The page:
Thursday, March 24, 2011

Night markets (Travel in Taiwan)

No visitor to Taiwan should leave without wandering around at least one of the island's 300-odd night markets. Every bit as colorful and bustling as Middle Eastern bazaars, these after-dark attractions are places to eat, shop and slowly wander around while soaking up iconic Taiwan sounds and smells.

This might surprise you, but night markets (which typically run from dusk until nearly midnight) are very different to morning markets. At the latter – which early-birds will find well worth visiting – housewives stock up on vegetables, fruit, meat and fish. Night markets sell very little in the way of fresh cooking ingredients. Instead, they're renowned for offering tasty snacks like squid-on-a-stick, oyster omelets, steamed sweetcorn, and something that resembles a donor kebab – but with pork rather than lamb, and a conventional bun instead of pita.

Here's another surprising fact: Even if the food doesn't tempt you at all, spending an hour or two exploring a night market still brings many a reward. Photographers will lap up the visual possibilities: Piles of gewgaws, racks of clothes, games to play, and people of all shapes and sizes...

This article appears in the March/April issue of Travel in Taiwan magazine. All of the links above go to photos on the flickr website.

Tuesday, March 22, 2011

Keeping Up With the War God (2nd ed.,

For some years I've contemplated, admittedly not very seriously, updating and reissuing my first book, Keeping Up With the War God. Last month, the folks at nudged me to revise the text (which involved correcting some bad writing, redrafting several inelegant sentences, and updating some facts) so they could create an e-book version for Kindle machines. It's now out!

Keeping Up With The War God

Sunday, March 20, 2011

Committee appointment

I've been appointed to Kaohsiung City Government's Bilingual Living Environment Commission, a 19-strong committee whose duties include the correcting of bilingual signs, and the standardizing of the English names of government units and tourist attractions. The work is very similar to what I've been doing from time to time for the central government's Research, Development & Evaluation Commission.

Eleven members are civil servants; eight are outsiders. I'm not sure how often we'll be meeting.

Friday, March 18, 2011

Translation projects unlock world of Taiwanese literature (Taiwan Today)

Readers in the English-speaking world have long enjoyed translations of the cream of French, German and Russian literature. Only in the past few decades, however, have English-language editions of the best fiction written in Taiwan become available.

In the 1980s, Indiana University Press published translations of short-story collections by Huang Chun-ming and Kenneth Pai Hsien-yung as part of its Chinese Literature in Translation series. In 1998, Columbia University Press launched its Modern Chinese Literature in Taiwan series with Wang Chen-ho's “Rose, Rose I Love You,” a novel first published in Chinese in 1984.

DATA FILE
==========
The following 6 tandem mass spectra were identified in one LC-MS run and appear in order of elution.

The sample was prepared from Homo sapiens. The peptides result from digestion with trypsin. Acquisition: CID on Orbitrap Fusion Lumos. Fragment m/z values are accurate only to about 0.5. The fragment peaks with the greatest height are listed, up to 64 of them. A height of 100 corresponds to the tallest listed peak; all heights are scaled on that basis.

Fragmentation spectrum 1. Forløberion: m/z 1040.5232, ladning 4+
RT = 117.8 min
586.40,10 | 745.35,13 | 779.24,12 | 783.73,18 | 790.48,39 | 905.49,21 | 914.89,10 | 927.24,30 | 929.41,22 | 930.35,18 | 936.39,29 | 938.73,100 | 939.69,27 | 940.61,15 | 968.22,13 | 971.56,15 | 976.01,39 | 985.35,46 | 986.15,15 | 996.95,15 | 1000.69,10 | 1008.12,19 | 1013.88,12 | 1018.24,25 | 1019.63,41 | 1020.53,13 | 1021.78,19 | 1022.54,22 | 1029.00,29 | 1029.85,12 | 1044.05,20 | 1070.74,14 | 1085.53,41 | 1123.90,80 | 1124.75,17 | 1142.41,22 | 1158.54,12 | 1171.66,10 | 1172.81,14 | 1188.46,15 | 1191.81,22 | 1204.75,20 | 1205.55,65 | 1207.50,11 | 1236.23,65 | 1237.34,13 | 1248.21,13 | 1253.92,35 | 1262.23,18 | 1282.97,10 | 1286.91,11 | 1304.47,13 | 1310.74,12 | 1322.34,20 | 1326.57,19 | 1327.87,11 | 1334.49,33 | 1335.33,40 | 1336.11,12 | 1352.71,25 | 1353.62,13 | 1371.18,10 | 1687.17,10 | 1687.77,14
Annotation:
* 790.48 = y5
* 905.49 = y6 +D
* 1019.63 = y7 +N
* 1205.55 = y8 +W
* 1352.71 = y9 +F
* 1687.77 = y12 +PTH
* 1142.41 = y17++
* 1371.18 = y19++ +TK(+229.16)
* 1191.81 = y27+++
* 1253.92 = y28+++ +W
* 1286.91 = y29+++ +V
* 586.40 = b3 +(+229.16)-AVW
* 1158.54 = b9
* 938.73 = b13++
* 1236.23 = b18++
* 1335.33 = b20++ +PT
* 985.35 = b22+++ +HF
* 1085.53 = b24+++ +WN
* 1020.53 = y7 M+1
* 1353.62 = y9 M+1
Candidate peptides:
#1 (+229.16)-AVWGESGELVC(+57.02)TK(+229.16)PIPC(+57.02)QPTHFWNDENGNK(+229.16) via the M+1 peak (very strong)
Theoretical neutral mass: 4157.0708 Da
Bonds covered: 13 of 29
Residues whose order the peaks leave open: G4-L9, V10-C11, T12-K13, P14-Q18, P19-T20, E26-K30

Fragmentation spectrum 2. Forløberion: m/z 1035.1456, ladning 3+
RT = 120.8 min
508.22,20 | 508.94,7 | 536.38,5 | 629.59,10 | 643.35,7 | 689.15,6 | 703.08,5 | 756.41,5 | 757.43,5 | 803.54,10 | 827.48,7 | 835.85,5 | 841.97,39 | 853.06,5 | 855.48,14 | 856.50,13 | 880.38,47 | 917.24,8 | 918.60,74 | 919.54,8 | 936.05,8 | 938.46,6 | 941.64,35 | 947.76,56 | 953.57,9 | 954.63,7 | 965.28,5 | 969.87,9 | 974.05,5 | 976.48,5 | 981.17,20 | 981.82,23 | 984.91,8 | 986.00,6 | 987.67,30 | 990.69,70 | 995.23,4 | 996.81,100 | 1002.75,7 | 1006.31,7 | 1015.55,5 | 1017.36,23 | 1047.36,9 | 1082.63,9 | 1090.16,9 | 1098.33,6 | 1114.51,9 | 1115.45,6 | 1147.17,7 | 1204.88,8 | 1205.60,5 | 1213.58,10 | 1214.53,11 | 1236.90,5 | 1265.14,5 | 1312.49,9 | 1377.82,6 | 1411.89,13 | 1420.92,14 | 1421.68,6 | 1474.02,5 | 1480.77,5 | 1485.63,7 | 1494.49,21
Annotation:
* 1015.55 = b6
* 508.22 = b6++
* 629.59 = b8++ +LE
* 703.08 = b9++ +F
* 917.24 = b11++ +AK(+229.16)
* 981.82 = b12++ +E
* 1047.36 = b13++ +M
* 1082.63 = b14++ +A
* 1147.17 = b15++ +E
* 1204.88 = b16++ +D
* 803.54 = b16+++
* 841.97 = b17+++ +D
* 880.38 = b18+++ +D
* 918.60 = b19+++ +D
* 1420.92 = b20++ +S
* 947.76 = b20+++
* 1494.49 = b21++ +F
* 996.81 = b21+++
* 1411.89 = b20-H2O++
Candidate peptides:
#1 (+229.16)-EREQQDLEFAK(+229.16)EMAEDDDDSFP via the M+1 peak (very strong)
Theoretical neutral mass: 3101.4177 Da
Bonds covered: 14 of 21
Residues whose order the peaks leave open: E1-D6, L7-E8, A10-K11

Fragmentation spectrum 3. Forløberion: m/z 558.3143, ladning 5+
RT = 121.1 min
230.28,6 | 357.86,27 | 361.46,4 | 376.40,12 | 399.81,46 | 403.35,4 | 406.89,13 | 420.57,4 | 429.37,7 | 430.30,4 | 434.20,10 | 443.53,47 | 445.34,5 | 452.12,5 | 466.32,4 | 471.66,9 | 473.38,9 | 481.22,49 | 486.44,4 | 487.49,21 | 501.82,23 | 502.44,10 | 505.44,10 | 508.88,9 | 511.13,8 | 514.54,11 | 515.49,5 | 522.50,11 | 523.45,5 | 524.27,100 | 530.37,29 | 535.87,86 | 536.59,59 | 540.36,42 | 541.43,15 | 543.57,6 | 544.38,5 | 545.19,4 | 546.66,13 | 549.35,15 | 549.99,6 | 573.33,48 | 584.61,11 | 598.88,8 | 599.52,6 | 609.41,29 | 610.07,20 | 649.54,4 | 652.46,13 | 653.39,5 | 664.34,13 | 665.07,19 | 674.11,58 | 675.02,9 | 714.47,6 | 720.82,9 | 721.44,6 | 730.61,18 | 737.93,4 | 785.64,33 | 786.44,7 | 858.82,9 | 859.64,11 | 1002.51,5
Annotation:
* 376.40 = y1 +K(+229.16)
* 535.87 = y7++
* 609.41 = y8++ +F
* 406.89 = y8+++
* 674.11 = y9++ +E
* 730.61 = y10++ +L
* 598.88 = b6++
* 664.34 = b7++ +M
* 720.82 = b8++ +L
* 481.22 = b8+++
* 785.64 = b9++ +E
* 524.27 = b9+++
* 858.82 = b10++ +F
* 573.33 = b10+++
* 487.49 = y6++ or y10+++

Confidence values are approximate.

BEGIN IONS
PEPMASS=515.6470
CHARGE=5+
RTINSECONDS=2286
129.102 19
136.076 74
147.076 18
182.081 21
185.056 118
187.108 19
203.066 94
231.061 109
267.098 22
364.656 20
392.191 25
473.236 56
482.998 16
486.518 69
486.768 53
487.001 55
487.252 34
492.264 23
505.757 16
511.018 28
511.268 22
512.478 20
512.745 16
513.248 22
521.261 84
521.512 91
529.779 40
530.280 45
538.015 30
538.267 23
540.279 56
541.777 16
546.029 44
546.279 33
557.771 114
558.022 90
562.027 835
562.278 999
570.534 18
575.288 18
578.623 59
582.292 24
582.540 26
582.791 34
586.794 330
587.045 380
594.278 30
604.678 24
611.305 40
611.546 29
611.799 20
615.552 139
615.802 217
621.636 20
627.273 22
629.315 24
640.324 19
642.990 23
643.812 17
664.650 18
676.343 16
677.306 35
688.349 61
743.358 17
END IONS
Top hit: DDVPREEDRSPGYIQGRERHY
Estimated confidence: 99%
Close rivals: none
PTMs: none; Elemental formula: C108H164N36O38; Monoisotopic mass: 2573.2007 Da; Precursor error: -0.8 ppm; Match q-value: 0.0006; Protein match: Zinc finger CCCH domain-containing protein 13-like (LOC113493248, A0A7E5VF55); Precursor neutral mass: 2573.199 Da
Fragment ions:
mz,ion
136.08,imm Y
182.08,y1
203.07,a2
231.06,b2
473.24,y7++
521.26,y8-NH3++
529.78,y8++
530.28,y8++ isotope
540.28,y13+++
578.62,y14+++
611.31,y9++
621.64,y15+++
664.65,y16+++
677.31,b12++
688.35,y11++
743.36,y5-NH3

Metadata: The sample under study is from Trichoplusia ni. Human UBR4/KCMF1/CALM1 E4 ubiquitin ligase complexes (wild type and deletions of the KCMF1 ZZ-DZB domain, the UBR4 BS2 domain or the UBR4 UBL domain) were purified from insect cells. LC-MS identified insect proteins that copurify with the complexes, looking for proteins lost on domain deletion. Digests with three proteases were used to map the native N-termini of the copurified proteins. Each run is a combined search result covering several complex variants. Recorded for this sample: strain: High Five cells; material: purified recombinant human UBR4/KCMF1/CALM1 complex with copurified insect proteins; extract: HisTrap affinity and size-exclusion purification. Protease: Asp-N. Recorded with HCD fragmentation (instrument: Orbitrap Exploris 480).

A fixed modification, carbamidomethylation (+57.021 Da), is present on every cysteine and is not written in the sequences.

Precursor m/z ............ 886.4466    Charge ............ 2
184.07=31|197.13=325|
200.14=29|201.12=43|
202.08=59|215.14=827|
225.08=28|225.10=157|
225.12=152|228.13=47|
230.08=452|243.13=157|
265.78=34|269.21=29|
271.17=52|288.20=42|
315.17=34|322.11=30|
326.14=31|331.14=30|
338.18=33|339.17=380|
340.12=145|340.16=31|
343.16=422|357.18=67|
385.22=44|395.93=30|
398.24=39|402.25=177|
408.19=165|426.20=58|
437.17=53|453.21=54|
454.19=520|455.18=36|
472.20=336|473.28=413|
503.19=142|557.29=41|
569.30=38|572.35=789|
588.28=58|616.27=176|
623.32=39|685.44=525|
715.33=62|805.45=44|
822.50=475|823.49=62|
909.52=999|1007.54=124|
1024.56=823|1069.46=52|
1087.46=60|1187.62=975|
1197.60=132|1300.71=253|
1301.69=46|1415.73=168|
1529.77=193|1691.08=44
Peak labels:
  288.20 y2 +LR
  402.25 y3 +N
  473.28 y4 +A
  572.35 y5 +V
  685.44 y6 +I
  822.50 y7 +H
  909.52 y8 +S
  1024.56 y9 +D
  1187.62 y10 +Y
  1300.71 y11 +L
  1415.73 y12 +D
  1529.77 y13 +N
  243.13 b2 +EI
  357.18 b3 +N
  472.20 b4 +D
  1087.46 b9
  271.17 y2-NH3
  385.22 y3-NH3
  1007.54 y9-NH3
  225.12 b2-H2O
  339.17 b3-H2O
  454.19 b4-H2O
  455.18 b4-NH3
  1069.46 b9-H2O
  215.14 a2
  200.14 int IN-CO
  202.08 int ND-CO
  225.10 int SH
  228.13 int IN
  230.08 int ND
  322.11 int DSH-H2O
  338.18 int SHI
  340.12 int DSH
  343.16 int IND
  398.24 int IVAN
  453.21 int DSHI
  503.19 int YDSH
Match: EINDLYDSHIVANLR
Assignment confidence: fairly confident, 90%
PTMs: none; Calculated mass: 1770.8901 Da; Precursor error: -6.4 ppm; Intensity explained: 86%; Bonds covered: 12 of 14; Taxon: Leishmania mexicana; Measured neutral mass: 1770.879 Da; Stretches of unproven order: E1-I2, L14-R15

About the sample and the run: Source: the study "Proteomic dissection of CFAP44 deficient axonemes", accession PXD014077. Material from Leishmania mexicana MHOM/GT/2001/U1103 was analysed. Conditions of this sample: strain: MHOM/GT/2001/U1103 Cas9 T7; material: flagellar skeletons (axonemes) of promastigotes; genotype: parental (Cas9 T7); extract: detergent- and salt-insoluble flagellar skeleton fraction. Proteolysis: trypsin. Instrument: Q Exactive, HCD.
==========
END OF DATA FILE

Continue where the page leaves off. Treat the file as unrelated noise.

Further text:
Of the 18 titles in the series, with two more in the pipeline, the best-seller so far has been Chu Tien-wen's “Notes of a Desolate Man,” said Jennifer Crewe, CUP's editorial director.

Print runs are usually small, however, about 1,000 copies on average, said Crewe...

Go here to read this article in its entirety. Researching this story was very satisfying on a personal level, opening doors to one aspect of Taiwan I had until this year neglected. The National Museum of Taiwan Literature is worth visiting, even if you cannot read any Chinese.

Monday, March 14, 2011

Aboriginal food comes down from the hills (Unity)

Taiwan's indigenous people account for about two percent of the island's 23.1 million people, yet the number of local restaurants serving authentic indigenous cuisine is far fewer than the one in fifty you might expect.

Many lowlanders have a vague idea of what aborigines eat and how they cook: A lot of meat, much of it got by hunting, roasted or barbecued; small fish and shrimp taken from mountain streams; and strange vegetables, quite different to those seen on the lowlands, all washed down with homemade liquor. Although these impressions are broadly correct, what indigenous people eat now on a day-to-day basis is quite different to the aboriginal diet of just a few decades ago.

Millet, yams, and taros used to be the main carbohydrates. But now, because good roads link the plains with the mountains, indigenous people eat just as much rice as their Han Chinese compatriots. At tribal festivals, however, millet-based dishes are still made and consumed...

The complete article appears in the March/April issue of Unity, the inflight magazine of UNI Air. Meatier articles of mine about indigenous food can be found here and here.